Published in Volume: 27 Issue 7: September 1, 2017
Online Ahead of Print: July 19, 2017

Thanks to the reader who asked about this! I appreciate any questions you may have, so please contact me through this link.

What Can I Do About Lead Exposure?

We have recently shown in our work that even the “low level” exposure to lead typical of most children in the United States  contributes to ADHD symptoms. These levels of exposure are too low to warrant medical treatment and sometimes even too low to be detected on routine screenings (we used more sensitive equipment in our studies). If you suspect low level exposure to lead may be affecting your child, what can you do? I discuss this in detail in Chapter 6 of Getting Ahead of ADHD, specifically on page 160. But here, I offer a few resources to get you started:

1. The main step is eliminate further exposure. Study your home for ways to eliminate further exposure (paint, water, dust). Follow guidelines at the EPA site.

2. Test your water and add a high quality (e.g., reverse osmosis) filtration. Find one certified by one of the three underwriters: either NSF, Water Quality Association, or Underwriters Laboratories.

3. Other possible exposures: school playground, dirt around home or school (if constructed prior to 1980, could have lead paint), living near an airport (airplanes still use leaded fuel).

4. If you have a baby, breastfeed for at least the first 12 months (while mixing in other foods as appropriate with development according to doctor advice). While we don’t know how much it counteracts lead exposure, several studies have shown it can prevent harm from other pollutants.

5. Maintain a healthy diet and consider zinc or iron supplementation (with medical consultation to avoid overdosing those elements). While it’s not certain that these supplements can protect against lead exposure, they are potentially worth considering in safe doses.

6. Reduce stress; animal studies indicate that lead and stress interact. Although we haven’t yet proven this in humans, we know stress interacts with other exposures, so this is a pretty good bet.

7. Address functional concerns (attention, etc.) directly in the usual ways.

8. Although our work is starting to suggest ways to identify susceptible children with genetic tests, I do not believe that work is yet far enough along to justify genetic testing in a clinical setting.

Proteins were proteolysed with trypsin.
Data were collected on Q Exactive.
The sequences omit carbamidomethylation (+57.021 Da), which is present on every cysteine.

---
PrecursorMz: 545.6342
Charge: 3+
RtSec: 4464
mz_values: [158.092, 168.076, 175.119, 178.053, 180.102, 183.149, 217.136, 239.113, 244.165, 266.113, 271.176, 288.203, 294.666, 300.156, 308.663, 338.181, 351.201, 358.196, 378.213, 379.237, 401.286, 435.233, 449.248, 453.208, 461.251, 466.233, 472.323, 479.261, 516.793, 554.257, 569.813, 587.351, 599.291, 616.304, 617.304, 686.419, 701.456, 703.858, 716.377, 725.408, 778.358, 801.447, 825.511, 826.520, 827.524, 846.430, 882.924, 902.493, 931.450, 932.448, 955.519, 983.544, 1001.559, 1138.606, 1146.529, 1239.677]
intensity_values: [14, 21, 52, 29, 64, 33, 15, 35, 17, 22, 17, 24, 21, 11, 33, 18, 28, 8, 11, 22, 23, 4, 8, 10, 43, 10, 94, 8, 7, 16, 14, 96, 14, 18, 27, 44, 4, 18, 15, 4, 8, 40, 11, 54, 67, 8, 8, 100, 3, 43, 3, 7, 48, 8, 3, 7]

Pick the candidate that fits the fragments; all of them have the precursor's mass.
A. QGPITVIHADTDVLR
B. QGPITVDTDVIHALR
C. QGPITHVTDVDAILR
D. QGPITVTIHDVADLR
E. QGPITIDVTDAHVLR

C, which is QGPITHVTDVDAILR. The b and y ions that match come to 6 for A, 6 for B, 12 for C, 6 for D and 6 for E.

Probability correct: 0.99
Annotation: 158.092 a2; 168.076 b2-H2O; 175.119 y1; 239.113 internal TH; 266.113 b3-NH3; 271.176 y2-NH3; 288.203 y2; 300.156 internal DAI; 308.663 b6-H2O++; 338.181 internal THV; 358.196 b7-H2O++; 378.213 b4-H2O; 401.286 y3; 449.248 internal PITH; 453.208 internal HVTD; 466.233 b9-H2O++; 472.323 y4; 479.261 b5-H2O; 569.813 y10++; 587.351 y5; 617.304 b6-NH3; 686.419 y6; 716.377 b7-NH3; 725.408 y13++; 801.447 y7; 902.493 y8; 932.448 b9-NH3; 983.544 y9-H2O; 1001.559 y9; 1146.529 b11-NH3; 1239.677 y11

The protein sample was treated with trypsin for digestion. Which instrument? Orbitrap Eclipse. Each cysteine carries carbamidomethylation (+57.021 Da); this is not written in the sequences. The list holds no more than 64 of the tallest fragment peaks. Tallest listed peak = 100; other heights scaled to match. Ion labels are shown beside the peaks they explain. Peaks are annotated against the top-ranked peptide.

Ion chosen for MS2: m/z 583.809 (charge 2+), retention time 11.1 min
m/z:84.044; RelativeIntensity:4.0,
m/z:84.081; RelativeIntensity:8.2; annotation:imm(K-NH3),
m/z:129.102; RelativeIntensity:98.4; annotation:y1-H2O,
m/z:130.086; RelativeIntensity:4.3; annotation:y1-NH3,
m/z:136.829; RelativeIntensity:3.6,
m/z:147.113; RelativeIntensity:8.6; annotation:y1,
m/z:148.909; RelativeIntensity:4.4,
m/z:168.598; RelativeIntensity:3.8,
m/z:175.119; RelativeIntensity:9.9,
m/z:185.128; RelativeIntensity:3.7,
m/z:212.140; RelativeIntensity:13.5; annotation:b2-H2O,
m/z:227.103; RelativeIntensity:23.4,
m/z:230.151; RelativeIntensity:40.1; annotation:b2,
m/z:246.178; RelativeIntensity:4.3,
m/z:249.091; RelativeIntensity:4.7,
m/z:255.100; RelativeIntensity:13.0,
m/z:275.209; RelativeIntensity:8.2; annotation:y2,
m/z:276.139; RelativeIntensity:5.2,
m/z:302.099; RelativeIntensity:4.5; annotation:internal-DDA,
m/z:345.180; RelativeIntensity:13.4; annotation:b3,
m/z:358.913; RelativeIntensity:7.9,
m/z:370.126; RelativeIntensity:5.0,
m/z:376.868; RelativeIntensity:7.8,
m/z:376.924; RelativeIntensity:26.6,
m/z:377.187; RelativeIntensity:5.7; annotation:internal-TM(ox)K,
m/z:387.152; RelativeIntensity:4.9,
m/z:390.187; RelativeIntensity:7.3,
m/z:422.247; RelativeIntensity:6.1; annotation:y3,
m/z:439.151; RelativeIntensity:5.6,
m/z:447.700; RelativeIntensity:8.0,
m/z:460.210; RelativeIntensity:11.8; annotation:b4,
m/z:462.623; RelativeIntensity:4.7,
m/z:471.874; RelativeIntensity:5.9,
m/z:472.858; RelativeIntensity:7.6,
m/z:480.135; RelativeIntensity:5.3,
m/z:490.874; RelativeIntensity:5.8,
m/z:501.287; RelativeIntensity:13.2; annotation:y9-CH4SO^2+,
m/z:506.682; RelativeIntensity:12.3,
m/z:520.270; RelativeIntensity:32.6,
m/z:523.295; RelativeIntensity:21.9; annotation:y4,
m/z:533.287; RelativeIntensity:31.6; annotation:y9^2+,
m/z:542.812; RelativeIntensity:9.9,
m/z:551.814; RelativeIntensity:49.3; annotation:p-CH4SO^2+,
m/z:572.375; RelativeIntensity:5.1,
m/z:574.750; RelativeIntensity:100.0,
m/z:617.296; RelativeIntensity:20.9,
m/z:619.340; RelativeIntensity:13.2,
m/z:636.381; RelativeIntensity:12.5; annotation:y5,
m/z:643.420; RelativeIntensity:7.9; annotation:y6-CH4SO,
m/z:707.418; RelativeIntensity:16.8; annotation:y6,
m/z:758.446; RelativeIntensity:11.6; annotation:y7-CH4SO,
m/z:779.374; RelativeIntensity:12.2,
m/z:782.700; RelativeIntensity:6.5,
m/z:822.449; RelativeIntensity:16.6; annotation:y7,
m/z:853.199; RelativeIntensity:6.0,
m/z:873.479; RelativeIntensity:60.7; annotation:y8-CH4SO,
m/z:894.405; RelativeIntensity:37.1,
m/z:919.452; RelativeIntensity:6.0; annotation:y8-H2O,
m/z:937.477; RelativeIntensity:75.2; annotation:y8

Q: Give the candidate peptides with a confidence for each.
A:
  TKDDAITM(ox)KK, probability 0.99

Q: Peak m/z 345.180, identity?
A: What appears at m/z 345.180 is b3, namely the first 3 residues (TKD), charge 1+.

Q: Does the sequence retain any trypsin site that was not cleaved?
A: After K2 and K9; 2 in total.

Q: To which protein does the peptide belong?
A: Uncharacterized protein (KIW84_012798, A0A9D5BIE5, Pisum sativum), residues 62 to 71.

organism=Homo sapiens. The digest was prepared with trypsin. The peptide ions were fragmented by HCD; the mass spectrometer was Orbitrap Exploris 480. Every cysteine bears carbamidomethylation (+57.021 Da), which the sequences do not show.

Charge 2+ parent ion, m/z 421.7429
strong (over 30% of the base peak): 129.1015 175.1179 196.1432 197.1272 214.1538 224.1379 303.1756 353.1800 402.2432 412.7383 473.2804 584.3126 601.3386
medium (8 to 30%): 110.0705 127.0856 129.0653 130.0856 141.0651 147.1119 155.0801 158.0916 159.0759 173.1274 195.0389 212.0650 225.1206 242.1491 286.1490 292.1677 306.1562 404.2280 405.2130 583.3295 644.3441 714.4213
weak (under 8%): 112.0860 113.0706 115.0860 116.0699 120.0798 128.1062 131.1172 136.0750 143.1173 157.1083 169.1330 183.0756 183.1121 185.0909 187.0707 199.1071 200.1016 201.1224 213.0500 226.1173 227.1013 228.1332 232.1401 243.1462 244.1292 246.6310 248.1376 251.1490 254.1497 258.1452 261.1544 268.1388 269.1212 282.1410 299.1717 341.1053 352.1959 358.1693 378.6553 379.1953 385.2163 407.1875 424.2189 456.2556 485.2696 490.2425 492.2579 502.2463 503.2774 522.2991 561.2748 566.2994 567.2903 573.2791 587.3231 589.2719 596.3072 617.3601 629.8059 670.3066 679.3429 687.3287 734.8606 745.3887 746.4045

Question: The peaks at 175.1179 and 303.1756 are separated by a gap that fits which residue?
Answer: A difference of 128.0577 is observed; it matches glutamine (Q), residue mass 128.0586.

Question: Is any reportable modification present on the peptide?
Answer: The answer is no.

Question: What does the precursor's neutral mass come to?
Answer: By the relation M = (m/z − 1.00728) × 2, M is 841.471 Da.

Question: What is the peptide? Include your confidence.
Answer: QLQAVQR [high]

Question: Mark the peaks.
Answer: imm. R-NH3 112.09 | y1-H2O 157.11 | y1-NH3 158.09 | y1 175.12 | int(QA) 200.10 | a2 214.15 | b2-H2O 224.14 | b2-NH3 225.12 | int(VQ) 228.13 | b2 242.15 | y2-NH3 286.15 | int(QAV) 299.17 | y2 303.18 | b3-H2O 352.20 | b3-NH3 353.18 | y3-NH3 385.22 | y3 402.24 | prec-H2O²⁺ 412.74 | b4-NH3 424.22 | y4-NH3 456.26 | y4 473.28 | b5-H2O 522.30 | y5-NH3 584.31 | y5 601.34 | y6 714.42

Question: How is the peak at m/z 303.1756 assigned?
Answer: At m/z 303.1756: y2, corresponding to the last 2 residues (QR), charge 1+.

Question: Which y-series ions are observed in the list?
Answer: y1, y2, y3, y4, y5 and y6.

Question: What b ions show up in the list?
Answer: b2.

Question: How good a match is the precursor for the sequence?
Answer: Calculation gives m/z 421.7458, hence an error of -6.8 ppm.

Does ADHD treatment suppress growth? Recent findings

One of the oldest controversies about ADHD medication treatments is their effect on physical growth.

In fact, this still remains controversial, as I explain in a special science pull ADHD growthout in chapter 8 of Getting Ahead of ADHD. Stimulant medicines suppress appetite, and this is why kids may fall behind on growth. The most recent study, published just a few months ago in June of this year, followed a large group of boys from age 7-10 up to age 25. They were grouped as medication treatment having been: (a) negligible, (b) inconsistent, or (c) consistent.Ongoing treatment with stimulant medication yielded about a 2.4-centimeter (about 1-inch) reduction in final adult height. Other prospective studies using other methods do not see this effect. While some controversy remains, it seems likely that ongoing use of stimulant medication can suppress adult height by 2-3 centimeters, at least in boys. However, this and other findings could also be interpreted as suggesting important variation in how children respond—some may see a large height reduction, some may see no height reduction. The take home message is that your prescribing physician should carefully track your child’s growth trajectory and if the child is falling off the growth curve, discuss with you the options for a reduction, pause, or changing in the treatment.